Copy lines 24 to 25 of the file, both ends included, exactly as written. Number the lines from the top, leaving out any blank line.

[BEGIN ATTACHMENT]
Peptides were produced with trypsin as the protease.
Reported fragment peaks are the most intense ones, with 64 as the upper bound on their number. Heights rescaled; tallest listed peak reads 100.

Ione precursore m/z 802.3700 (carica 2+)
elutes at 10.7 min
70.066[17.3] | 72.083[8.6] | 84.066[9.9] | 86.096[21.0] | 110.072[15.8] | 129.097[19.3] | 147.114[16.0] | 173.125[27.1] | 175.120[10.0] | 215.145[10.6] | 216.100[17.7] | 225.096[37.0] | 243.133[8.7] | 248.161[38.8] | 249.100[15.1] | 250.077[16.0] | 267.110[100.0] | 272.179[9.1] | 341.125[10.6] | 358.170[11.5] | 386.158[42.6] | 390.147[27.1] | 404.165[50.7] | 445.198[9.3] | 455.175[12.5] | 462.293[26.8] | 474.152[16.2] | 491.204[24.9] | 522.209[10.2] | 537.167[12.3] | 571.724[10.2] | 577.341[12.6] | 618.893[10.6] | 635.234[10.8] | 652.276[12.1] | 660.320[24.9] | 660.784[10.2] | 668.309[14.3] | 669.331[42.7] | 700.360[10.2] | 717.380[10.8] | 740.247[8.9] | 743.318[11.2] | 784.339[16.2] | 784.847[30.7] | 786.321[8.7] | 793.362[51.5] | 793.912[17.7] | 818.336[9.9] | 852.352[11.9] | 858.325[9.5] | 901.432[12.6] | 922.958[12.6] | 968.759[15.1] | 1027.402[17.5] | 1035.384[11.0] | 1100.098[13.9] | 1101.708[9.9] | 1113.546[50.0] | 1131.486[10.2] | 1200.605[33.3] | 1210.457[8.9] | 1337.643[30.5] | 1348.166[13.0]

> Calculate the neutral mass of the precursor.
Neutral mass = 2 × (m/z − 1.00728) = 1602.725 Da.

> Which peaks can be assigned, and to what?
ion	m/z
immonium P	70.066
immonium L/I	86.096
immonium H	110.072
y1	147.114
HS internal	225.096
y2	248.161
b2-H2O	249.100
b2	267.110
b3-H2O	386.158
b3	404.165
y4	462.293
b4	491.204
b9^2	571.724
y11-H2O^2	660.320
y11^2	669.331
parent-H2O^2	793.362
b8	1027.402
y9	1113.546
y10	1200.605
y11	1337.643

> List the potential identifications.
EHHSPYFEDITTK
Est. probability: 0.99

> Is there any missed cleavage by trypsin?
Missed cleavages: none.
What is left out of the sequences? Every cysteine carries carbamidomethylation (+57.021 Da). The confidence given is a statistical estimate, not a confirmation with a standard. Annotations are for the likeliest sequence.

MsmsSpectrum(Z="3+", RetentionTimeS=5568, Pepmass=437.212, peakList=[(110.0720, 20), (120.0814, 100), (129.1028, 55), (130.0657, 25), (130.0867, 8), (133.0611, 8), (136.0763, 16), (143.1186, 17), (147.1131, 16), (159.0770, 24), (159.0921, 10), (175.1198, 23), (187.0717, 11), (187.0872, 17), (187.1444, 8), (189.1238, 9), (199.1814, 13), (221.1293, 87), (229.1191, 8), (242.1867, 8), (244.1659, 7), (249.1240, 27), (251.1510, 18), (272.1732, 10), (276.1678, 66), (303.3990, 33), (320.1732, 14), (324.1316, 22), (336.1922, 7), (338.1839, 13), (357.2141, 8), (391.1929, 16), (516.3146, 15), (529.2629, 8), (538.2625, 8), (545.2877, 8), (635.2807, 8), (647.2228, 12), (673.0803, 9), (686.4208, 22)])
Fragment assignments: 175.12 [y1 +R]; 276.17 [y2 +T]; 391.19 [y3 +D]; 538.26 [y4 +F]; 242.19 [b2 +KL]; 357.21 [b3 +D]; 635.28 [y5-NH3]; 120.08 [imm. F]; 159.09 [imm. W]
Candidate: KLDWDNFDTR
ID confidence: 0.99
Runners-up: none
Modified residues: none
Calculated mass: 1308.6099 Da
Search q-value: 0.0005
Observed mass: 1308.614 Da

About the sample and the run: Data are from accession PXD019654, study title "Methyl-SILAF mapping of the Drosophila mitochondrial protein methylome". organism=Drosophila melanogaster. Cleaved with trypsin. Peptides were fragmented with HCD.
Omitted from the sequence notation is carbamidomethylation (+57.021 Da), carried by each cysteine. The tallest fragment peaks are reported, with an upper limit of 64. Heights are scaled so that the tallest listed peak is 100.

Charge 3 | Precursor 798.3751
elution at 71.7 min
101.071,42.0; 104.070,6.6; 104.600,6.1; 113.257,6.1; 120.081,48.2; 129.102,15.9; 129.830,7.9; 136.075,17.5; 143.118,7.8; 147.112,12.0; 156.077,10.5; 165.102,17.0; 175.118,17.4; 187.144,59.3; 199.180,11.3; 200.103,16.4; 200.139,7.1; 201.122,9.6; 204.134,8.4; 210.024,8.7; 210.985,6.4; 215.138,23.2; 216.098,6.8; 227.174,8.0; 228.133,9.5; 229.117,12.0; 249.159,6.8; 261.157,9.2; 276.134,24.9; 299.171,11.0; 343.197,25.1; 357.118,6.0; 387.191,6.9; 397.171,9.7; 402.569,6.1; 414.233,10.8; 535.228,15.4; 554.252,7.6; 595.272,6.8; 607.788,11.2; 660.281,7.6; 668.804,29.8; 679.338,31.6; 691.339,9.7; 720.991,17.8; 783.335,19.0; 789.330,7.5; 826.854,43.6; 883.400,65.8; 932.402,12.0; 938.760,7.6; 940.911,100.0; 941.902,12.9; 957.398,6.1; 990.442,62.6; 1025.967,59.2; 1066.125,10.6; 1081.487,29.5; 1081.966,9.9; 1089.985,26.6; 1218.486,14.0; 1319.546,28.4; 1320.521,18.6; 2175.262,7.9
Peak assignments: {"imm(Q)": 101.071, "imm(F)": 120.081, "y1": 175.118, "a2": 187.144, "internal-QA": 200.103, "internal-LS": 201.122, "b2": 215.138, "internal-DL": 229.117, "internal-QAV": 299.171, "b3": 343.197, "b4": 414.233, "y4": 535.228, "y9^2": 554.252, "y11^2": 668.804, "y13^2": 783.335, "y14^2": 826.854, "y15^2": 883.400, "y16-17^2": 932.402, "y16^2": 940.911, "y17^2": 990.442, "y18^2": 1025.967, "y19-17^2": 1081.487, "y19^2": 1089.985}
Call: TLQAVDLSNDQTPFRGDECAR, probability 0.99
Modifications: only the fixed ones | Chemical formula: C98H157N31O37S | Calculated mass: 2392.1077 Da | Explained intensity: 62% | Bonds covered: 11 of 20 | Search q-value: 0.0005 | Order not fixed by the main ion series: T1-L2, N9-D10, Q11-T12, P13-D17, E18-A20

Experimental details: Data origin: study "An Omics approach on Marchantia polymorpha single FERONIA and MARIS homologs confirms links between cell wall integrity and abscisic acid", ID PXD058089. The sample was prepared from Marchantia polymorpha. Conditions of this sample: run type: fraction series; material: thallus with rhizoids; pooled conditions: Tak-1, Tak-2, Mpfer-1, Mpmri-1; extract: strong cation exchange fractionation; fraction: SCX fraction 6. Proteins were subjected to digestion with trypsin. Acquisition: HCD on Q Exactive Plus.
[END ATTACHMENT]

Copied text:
y11^2	669.331
parent-H2O^2	793.362